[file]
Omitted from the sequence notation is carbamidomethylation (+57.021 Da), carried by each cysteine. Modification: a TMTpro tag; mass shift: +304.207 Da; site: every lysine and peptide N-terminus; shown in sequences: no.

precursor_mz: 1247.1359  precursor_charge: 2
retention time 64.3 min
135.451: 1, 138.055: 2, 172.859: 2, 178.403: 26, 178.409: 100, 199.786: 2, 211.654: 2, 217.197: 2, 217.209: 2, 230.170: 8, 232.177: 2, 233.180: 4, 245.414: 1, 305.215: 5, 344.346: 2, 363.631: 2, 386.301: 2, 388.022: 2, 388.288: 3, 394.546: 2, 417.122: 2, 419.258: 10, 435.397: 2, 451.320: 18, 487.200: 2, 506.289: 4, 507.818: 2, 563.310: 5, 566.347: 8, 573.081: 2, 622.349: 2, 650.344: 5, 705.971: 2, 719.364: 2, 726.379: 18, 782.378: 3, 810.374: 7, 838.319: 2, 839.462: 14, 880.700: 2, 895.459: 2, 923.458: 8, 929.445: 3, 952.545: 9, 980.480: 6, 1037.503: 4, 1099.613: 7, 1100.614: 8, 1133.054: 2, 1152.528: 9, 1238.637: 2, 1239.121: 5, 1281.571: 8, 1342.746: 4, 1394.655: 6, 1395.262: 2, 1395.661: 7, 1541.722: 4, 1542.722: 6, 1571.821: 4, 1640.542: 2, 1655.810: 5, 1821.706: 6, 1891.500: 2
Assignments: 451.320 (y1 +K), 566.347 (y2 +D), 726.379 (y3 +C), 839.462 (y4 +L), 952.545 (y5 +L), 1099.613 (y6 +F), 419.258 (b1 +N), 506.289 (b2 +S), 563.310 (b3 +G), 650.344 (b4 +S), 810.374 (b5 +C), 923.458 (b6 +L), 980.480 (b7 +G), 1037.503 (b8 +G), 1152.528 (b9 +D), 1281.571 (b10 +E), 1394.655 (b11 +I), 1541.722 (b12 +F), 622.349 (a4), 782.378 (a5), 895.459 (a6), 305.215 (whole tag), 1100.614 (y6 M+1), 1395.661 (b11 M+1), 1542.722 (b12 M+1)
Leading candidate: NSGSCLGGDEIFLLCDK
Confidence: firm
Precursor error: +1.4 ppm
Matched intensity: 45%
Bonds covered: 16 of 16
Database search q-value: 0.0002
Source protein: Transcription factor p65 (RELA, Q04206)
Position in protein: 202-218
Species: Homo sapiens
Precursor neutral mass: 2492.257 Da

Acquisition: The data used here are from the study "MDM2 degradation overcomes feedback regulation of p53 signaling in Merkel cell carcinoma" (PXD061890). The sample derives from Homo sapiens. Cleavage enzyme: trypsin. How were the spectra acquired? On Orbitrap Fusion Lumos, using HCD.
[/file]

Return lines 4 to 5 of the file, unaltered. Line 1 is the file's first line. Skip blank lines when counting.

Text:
135.451: 1, 138.055: 2, 172.859: 2, 178.403: 26, 178.409: 100, 199.786: 2, 211.654: 2, 217.197: 2, 217.209: 2, 230.170: 8, 232.177: 2, 233.180: 4, 245.414: 1, 305.215: 5, 344.346: 2, 363.631: 2, 386.301: 2, 388.022: 2, 388.288: 3, 394.546: 2, 417.122: 2, 419.258: 10, 435.397: 2, 451.320: 18, 487.200: 2, 506.289: 4, 507.818: 2, 563.310: 5, 566.347: 8, 573.081: 2, 622.349: 2, 650.344: 5, 705.971: 2, 719.364: 2, 726.379: 18, 782.378: 3, 810.374: 7, 838.319: 2, 839.462: 14, 880.700: 2, 895.459: 2, 923.458: 8, 929.445: 3, 952.545: 9, 980.480: 6, 1037.503: 4, 1099.613: 7, 1100.614: 8, 1133.054: 2, 1152.528: 9, 1238.637: 2, 1239.121: 5, 1281.571: 8, 1342.746: 4, 1394.655: 6, 1395.262: 2, 1395.661: 7, 1541.722: 4, 1542.722: 6, 1571.821: 4, 1640.542: 2, 1655.810: 5, 1821.706: 6, 1891.500: 2
Assignments: 451.320 (y1 +K), 566.347 (y2 +D), 726.379 (y3 +C), 839.462 (y4 +L), 952.545 (y5 +L), 1099.613 (y6 +F), 419.258 (b1 +N), 506.289 (b2 +S), 563.310 (b3 +G), 650.344 (b4 +S), 810.374 (b5 +C), 923.458 (b6 +L), 980.480 (b7 +G), 1037.503 (b8 +G), 1152.528 (b9 +D), 1281.571 (b10 +E), 1394.655 (b11 +I), 1541.722 (b12 +F), 622.349 (a4), 782.378 (a5), 895.459 (a6), 305.215 (whole tag), 1100.614 (y6 M+1), 1395.661 (b11 M+1), 1542.722 (b12 M+1)